I’m finishing this introduction on July 12th. As I navigate torrid Manila for souvenirs to gift my friends and family, an iceberg the size of Delaware broke off of Antarctica. While scientists have not confirmed the direct link between this event and climate change, one thing is for sure: maps will be redrawn creating new opportunities for the doubled edged ambitions of capitalism.
— Tammy Nguyen
(2) Idea adopted from The Darker Side of Modernity by Walter Mignolo, The Formation and Transformation of “Patrón colonial de poder”
Skyglow and the Desert Fox, edited and designed by Tammy Nguyen. Contributions by Emma Colbert, cover illustration, Andrew Hughes, In the Valley of the Blind, Andrew Stein, Blitzkrieg in the Orient.
About the contributors:
Emma Colbert is a Northern Irish born artist who specializes in pastel portraiture, wildlife, and landscape. Inspired by nature, she produces paintings in a realistic vibrant style. To see her work digitally, visit: www.emmacolbertart.com.
Andrew Hughes is a Writer, Musician, & Nomad. Traveling and performing in Europe.
Andrew Stein is a history and American Studies instructor at The Berkeley Carroll School. His research interest lies in race, gender, and sexuality in the U.S. and the Global South, particularly South Africa and the Caribbean.
On January 19th, 2017, The Financial Times published an article by the Delhi-based author Nilanjana Roy, The dark side of too much light, where she described “skyglow” — a phenomenon where the night sky is brightened over inhabited areas. This is commonly seen in the night skies of urban areas, where the stars are faint, and the horizon radiates from the city’s electricity. This light has lengthened the human’s work day, allowing for more productivity. It has allowed for more interaction and connection into the darkest hours of night. Yet at the same time, this light is also the sublime sky of pollution, the brilliant child of oil and man.
January 19th, 2017 was also the eve of the inauguration of President Trump. In only a few weeks, he denounced the EPA, implemented an immigrant band, and comparisons between his administration to Hitler’s was viral. In this context, this issue of Martha’s Quarterly takes the toxic phenomenon of “skyglow” and considers it as sky, light, and heat of many literal and figurative understandings.
History, climate change, xenophobia, and government are interrelated, as any other seemingly separate subjects. Before we invited contributors, Passenger Pigeon Press conceptually compared skyglow to the light of Orientalist paintings in the 19th century. These images were some of the first cinematic imaginations of the brown and black body as “discovered” by European explorers. Some of these paintings were interpretations of Morocco, Algeria, Tunisia, and Egypt— the region of some Nazi operations in WWII led by Commander Erwin Rommel, also known as, “The Desert Fox.” This nickname is also the common name for the fennec fox, a fox breed famous for its small size, and big ears which allows it to bare the extreme heat of the Sahara Desert. That said, greenery has sprouted in patches across the desert due to climate change as if to turn the region into a grassland as it once was, 11,000 years ago. Only this time, plants sprout beneath a sky lit by the dazzle of globalizing cities across North Africa.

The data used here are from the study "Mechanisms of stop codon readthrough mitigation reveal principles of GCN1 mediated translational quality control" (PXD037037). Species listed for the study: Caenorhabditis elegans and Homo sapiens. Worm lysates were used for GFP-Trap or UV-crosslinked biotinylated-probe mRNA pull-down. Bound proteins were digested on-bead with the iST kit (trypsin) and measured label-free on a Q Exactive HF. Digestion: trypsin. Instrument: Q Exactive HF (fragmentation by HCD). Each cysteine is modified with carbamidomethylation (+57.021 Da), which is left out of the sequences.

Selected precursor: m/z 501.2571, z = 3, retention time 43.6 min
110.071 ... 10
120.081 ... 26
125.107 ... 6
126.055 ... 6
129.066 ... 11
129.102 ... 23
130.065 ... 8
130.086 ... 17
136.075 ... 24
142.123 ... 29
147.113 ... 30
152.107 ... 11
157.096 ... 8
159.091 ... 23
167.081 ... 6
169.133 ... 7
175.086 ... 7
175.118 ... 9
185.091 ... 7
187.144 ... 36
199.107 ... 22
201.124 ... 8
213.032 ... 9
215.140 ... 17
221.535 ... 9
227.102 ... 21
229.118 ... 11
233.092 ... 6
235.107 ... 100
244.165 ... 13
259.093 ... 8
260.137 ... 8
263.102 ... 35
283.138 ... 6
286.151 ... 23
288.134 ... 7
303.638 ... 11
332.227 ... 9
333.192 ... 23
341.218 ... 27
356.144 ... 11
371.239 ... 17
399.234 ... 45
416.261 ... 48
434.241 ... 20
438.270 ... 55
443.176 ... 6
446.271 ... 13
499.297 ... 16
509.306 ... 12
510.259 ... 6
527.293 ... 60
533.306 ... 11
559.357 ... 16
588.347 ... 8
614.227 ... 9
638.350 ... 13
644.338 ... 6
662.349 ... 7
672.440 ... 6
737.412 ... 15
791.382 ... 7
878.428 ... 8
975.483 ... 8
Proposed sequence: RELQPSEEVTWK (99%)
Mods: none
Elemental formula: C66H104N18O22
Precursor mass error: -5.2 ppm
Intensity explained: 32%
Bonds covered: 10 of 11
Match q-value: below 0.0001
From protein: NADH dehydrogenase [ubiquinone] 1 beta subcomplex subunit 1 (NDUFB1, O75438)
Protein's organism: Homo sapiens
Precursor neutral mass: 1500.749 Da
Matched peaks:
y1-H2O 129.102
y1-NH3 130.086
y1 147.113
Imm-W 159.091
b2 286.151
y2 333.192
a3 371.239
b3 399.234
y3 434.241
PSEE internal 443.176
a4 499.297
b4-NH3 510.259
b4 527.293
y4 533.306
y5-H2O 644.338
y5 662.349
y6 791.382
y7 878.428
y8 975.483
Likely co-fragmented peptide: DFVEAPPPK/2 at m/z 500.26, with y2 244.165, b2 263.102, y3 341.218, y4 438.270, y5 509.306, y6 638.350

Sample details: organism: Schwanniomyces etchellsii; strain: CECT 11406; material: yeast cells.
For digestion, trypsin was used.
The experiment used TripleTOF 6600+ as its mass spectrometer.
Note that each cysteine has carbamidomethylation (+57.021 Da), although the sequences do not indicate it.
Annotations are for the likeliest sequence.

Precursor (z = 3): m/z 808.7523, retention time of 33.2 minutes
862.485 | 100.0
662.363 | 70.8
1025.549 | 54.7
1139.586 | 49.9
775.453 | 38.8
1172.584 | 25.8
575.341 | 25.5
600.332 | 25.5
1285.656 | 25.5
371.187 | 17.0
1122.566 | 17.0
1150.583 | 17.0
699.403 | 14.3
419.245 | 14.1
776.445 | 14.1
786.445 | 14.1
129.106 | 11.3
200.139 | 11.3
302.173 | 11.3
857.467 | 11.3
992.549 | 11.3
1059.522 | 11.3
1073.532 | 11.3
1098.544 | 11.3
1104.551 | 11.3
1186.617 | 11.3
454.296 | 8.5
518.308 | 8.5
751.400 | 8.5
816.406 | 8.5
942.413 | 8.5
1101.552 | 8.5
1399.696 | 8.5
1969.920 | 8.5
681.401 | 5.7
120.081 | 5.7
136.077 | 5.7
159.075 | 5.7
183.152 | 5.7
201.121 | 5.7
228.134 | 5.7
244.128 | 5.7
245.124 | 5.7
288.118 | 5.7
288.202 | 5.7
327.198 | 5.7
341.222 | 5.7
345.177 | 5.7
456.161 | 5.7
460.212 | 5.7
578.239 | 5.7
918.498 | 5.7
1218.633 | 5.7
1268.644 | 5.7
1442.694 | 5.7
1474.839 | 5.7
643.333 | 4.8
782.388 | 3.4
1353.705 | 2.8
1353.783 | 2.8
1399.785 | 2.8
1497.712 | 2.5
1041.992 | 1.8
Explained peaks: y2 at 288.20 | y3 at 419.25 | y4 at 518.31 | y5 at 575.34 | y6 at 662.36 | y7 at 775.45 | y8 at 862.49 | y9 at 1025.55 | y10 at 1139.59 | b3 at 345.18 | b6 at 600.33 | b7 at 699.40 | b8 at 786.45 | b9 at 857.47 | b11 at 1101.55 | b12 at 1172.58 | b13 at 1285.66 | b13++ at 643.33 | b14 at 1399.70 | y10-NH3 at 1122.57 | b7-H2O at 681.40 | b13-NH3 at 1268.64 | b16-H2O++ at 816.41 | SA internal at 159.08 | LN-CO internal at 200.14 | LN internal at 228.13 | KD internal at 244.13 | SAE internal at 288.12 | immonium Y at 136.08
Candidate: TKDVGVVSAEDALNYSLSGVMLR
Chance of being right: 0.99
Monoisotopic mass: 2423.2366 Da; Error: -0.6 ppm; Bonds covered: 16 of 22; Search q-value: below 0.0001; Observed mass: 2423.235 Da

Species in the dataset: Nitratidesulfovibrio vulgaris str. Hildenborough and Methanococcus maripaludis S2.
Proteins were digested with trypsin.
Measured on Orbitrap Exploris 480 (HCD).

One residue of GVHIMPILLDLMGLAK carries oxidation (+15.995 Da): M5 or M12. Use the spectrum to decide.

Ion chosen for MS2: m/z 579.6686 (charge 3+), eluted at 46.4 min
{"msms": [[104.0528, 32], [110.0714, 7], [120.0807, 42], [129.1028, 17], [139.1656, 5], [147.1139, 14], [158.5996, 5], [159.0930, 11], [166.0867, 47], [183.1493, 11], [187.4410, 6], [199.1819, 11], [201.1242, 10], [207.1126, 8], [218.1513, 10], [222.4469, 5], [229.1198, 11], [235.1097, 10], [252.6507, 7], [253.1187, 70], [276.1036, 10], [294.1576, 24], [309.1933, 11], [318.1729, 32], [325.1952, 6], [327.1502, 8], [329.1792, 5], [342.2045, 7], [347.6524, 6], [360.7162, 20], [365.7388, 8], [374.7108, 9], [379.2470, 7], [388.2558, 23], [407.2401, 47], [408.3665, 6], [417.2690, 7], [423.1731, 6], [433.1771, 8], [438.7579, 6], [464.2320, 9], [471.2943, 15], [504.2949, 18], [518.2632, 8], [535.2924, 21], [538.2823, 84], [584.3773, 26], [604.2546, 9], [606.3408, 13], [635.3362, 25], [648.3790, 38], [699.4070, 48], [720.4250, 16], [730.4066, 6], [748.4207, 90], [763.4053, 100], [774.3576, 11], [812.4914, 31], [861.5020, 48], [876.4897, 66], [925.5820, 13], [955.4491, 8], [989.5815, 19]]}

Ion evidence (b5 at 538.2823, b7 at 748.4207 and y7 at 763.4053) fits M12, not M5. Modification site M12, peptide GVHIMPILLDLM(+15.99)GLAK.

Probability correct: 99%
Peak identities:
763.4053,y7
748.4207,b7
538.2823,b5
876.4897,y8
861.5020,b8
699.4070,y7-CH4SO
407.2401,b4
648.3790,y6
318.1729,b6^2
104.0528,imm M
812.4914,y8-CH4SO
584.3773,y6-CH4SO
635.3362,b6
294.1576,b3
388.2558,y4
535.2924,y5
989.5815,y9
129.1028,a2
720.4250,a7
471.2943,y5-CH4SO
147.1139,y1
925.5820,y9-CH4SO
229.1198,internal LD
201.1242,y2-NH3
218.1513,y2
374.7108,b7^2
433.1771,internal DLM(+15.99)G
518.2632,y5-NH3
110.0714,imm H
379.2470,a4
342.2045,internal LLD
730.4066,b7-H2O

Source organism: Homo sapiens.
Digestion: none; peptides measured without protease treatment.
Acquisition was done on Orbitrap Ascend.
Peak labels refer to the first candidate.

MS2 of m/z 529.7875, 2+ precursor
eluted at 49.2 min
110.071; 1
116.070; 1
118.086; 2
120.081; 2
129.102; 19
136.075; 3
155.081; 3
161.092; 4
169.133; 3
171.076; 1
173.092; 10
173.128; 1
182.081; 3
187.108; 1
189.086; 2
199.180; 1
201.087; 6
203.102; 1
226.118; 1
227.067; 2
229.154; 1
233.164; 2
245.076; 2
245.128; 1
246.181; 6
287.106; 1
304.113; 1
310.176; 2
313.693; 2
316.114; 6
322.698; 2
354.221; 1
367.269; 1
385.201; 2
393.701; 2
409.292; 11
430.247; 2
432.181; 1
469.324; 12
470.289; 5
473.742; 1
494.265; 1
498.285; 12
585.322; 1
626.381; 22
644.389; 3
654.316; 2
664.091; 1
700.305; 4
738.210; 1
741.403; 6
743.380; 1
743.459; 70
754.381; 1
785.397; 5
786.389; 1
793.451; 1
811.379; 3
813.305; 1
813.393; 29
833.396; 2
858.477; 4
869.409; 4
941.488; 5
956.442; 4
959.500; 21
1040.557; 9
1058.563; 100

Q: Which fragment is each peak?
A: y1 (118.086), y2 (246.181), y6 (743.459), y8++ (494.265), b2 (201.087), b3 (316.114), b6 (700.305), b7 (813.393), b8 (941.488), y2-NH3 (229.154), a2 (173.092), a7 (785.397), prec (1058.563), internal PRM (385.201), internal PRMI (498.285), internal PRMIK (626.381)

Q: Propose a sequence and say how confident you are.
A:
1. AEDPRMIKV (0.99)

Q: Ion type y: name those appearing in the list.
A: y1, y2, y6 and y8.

With this daisy chain of connections, Passenger Pigeon Press invited three cultural producers— the history teacher Andrew Stein, the visual artist Emma Colbert, and the poet Andrew Hughes — to respond to a directed prompt. Andrew Stein is a history teacher in Brooklyn, and we asked him to tell a story about Erwin Rommel and to incorporate skyglow as part of its literary atmosphere. The visual artist Emma Colbert and poet Andrew Hughes are currently traveling across Europe in a motorhome that is also their studio. A naturalist who specializes in animals, we asked Ms. Colbert to interpret the fennec fox with the knowledge that it lives in North Africa and possesses special temperature-controlling ears. Finally, we asked Andrew Hughes to read the Financial Times article mentioned earlier and to respond with a poem.
Their work is now juxtaposed in this Martha’s Quarterly, entitled: Skyglow and the Desert Fox. Mr. Stein recounts Commander Rommel’s theatrical activities in North Africa. Meanwhile, Ms. Colbert and Mr. Hughes’ work were made in Tarifa, Spain as they looked across the Strait of Gibraltar towards Tangier, Morocco. Surrounded by the same cacti that covers North Africa today and throughout WWII, Ms. Colbert painted the fennec fox as Mr. Hughes’ poem created tension between notions of darkness, brightness, and power.
— Tammy Nguyen
Martha’s Quarterly, Issue 3, Spring 2017, Skyglow and the Desert Fox was designed by Tammy Nguyen, founder of Passenger Pigeon Press. It utilizes risograph, digital, and letterpress printing. The papers used are: Staples 20 lb. Ivory, Staples Coverstock Beige, French Paper Poptone Snow Cone Lightweight Cardstock, and Basis Colors 80 lb. Light Yellow. The front image behind Emma Colbert’s painting is a photograph of US military vehicles in Tunisia during WWII. The photograph of Erwin Rommel’s death mask was found discovered by the U.S. Seventh Army troops in 1945. The map of North Africa is a cropped section from 19th century map drawn by the German cartographer, Adolf Stieler.